This afternoon, the Scottish Parliament will debate the Post-16 Education Bill. This is a controversial measure, labelled by its opponents as a ‘dog’s breakfast’, and by its supporters as the salvation of a broken system. It has enraged vice chancellors, governing bodies and college principals, and it has been savaged in the press. Everyone expects it to pass, though, because the government has a majority and because the Cabinet Secretary for Education is fiercely committed to its success.
The Bill covers three main issues, each of which has in itself defeated earlier generations of politicians. First, it sets out proposals for merging Scotland’s colleges into 13 college regions. This process is already under way, with strong encouragement from the Scottish Funding Council.
Here, the government’s main problem – and the stumbling block that defeated past attempts to ‘rationalise’ college structures – is that Scotland’s regions are very diverse. It is relatively easy to merge the larger colleges in the urban areas, particularly in the central belt around Glasgow and Edinburgh. It is extremely difficult to merge the smaller colleges that serve the more rural and isolated communities of the north and the borders – and local politicians will fight tooth and nail to preserve the identity and autonomy of their community’s local college.
Second, the Bill includes statutory powers to secure wider access in higher education. Again, the Scottish Funding Council has effectively started this process moving through what are called ‘single outcome agreements’ which lay out the terms under which SFC agrees to fund each institution.
Again, previous administrations have attempted to secure wider access to Scotland’s universities, with limited success. Indeed, the intake in Scottish universities is rather more selective than in other UK nations and regions, as regular readers of this blog will know. So it is understandable that a confident minister, with a parliamentary majority, has decided that enough is enough. What is not clear is how the government intends to use the new powers, nor how it will enforce them. Nor is it clear how it will affect the large higher education programmes that take place inside colleges rather than universities.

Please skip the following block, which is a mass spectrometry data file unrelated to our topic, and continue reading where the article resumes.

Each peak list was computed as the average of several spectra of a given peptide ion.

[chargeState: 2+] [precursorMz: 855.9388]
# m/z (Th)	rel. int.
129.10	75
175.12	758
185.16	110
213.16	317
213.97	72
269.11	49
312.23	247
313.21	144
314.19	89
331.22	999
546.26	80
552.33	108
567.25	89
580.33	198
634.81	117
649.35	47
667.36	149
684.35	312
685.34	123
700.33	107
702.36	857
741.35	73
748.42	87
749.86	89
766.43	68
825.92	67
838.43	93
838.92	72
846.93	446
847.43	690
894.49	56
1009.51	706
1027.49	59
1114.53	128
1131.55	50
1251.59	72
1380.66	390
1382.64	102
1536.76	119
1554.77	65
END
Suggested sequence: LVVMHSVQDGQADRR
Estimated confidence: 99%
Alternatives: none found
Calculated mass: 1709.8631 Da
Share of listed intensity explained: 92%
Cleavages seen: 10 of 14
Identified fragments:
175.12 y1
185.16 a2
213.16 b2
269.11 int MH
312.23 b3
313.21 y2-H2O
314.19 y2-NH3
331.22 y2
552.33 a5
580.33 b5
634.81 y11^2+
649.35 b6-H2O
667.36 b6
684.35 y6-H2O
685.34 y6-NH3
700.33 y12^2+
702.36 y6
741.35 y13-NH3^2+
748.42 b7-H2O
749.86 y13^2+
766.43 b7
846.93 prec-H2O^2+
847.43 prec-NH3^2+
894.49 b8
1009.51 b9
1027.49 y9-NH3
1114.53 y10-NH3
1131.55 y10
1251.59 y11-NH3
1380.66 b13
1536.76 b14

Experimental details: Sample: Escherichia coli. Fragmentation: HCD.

Third, the Bill outlines new powers for the government to regulate university governance and management. The key proposal here is that the government will ensure that there is compliance with good practice in governance or management, which may include intervening in the appointment of governing boards.
Once more, proposals for the reform of university governance in Scotland have been around for some time. Current structures are inherited from the past, ranging from reserved places on governing bodies for representatives of the Kirk to the often tumultuous elections for a student rector, as well as the more sober lay domination of the boards of former central institutions.
The higher education sector has lobbied ferociously against this part of the Bill, which it sees as the thin end of the state intervention wedge. The problem is that the sector has patently failed to clean up its act. Most vice chancellors – and most chairs of governors – have trundled along, appointing ‘more of the same’ to their governing bodies and senior academic teams, as though the suffragettes and civil rights movements had never happened.
Much as I understand why this section is included, I’d love to see it amended. The Bill does not say what the ‘good practice’ in governance and management is that the government will secure, nor how it relates to the code of good governance that the university chairs have drafted at the government’s request. And the government has departed from the recommendations of the Prondzynski review of university governance in failing to enshrine academic freedom in law.
Much of the bill is, it seems to me, deeply democratic and egalitarian in intent. The three main proposals are all easy to justify in general terms. The problems lie, as so often, partly in the detail, which here is often poorly defined or simply ignored; and partly in the assumption that all future governments will use these new powers wisely, and not abuse them. And by passing up the opportunity to enshrine academic freedom in law, the Scottish Government has missed a trick. Nevertheless, I expect the Parliament to pass the Bill by a clear majority, with major long term consequences for Scottish further and higher education.